As 2018 winds down, Billboard is asking some of the artists who helped define the year in music to look back on their accomplishments, favorite memories and pop-culture obsessions from the past 12 months. Check out other interviews with St. Vincent, Anne-Marie, Kali Uchis, Dan + Shay, Swae Lee, Lauv, Old Dominion, Mitski and Sofi Tukker.
Jason Isbell’s 2018 included two wins at the Grammys back in February; a significant songwriting credit on the soundtrack for A Star is Born; the October release of his live album, Live From the Ryman; a guest spot playing guitar on wife and fellow roots rocker Amanda Shires’ latest album, To the Sunset; a chance to produce Josh Ritter’s forthcoming full-length; and ample time at home in Nashville.
But the highlight of his year can be summed up with a simple, three-letter word scrawled by his three-year-old daughter, Mercy: Dad. “My daughter read a couple of words, and that without question was the proudest that I was all year,” he answers when asked about his biggest accomplishment of the past twelve months. “She just turned 3 in September, and she’s really smart. Her language skills are really good. She started being able to sound out complete words, so that was by far my proudest moment.”
Below, Isbell reflects on parenting, speaking out for causes he believes in, championing Shires, texting with Bradley Cooper and more.
I’m looking at your list of 2018 projects, and it’s a lot — especially considering how this was an “off” year that didn’t include a new studio album. How do you feel at the end of 2018?
I’m good! I’ve actually had a lot of time at home, because a lot of those things didn’t involve traditional touring, so I didn’t have to do an exorbitant amount of traveling this year. I played 80 shows or something, but it wasn’t like, over the top as far as traveling. I was able to work on other things like Josh’s record, things that involved songwriting or production, and that was fun. I got to stay home with the toddler more than I did the year before.
You and Amanda have been open about the parental balancing act, and how it’s been a learning experience as you both follow your respective musical paths. How did that go in 2018?
You know, it went really well. Amanda was touring a lot. She was on the road quite a bit. I wound up hanging out with the kid quite a bit myself. I know it’s hard for Amanda. When I’m away from our daughter, I miss her, and I miss being around her, but I don’t have an ancient part of my caveman brain that tells me that if I’m outside of the cave, something’s going to eat the baby. Women have that. She’s programmed somewhere in the old part of her head to think for a fleeting second every five minutes that she’s doing something wrong. It’s a process that’s sort of evolving, really, as much as we can do to teach each other that being happy and satisfied, fulfilled parents is going to set the best example for the child. Your cave brain doesn’t necessarily understand nanny cams and childcare and cars and airplanes, so it’s kind of a process for us, of teaching each other that it’s okay to work and do what you need to do — everything’s going to be taken care of.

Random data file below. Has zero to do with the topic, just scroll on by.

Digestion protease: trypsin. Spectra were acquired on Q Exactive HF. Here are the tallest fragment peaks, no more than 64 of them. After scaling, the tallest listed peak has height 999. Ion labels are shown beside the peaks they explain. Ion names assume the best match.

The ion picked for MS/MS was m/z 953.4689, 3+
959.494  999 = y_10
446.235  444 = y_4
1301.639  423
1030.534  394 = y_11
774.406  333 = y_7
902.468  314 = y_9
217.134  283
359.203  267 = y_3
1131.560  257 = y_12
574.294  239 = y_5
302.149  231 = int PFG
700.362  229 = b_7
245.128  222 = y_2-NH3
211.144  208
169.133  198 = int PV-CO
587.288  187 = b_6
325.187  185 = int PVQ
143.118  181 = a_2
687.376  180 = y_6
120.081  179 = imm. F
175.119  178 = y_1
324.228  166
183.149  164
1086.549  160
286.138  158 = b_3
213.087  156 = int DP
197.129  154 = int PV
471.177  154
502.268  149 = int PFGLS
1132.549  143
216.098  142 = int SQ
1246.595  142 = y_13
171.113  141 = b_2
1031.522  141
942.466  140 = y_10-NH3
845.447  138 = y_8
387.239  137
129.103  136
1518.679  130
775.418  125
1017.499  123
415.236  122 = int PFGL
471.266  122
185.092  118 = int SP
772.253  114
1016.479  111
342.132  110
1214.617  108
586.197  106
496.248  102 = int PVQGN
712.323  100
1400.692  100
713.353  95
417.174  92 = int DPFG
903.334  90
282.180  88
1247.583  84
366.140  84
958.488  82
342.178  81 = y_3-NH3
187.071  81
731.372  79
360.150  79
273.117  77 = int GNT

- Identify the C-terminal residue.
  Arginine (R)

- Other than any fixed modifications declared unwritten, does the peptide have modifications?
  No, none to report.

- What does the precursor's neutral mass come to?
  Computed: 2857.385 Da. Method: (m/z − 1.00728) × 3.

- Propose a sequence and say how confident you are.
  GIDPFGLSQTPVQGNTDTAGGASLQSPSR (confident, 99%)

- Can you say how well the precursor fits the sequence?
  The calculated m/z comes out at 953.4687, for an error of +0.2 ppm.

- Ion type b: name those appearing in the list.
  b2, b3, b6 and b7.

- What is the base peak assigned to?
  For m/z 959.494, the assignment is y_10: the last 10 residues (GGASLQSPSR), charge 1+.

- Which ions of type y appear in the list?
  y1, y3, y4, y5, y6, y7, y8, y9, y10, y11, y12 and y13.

How was it to watch Amanda shine in 2018?
Her record [To the Sunset] is great, and the songs are great, and I still don’t feel like she gets the respect she deserves from the music world. I think a lot of that has to do with the fact that she’s a woman. At some point throughout the year, we were comparing the amount of money we made in shows compared to the amount of money we made off of album sales compared to the amount of money we made at the merch table and streams and radio and publishing — all this. We like to sit down and see how we can improve at certain points in our career, because we both own our own publishing and our own labels. We have to be business people, too. It occurred to us at some point that guys will wear a shirt with another guy’s name on it, but they won’t necessarily wear a shirt that has a female artist’s name on it. Women aren’t that way: Women buy Jason Isbell shirts just like the guys do. We started thinking about that.
There are so many little places in the business where it’s not balanced. I’m starting to wear a bunch of Pretenders and Amy Winehouse shirts. Anytime I’m wearing a rock ‘n’ roll shirt, it’s going to be from a female artist or band. She started making all the guys in her band wear women rock ‘n’ roll shirts. We’re trying to start a fashion movement. It’s another thing you don’t really notice until you sit down and start doing the numbers. I was happy with the way her album was recorded and the way it was written and produced and all that, but I wasn’t necessarily happy with the way it was received, because I think she deserves to be heard a little bit more than she was.
The obstacles facing women in country music and Nashville was a big topic in 2018. Did you see any improvements?
There were some improvements on certain fronts, but I think most of that had to do with the fact that people are open about having that conversation now. That dialogue has really ramped up, but the results are definitely not changing yet, because we didn’t have any women in the top 20 of country radio [earlier this month] for the first time. I don’t think it’s just a coincidence. I think a lot of what happens — obviously, you have people like Keith Hill who are just complete f–kin’ idiots — but then a lot of people see a button that they push and the money comes out. So they’re just going to keep pushing that button. The formula this time around doesn’t call for women artists, so they just keep pushing that button until the money stops coming out. I do think some people are playing active roles in keeping voices quiet, and I think this has been a good one for people to speak up against the mainstream establishment in that way.
You’ve been speaking up in other areas outside of music as well: Both you and Amanda supported get-out-the-vote efforts in Tennessee around the 2018 midterm elections. How was that?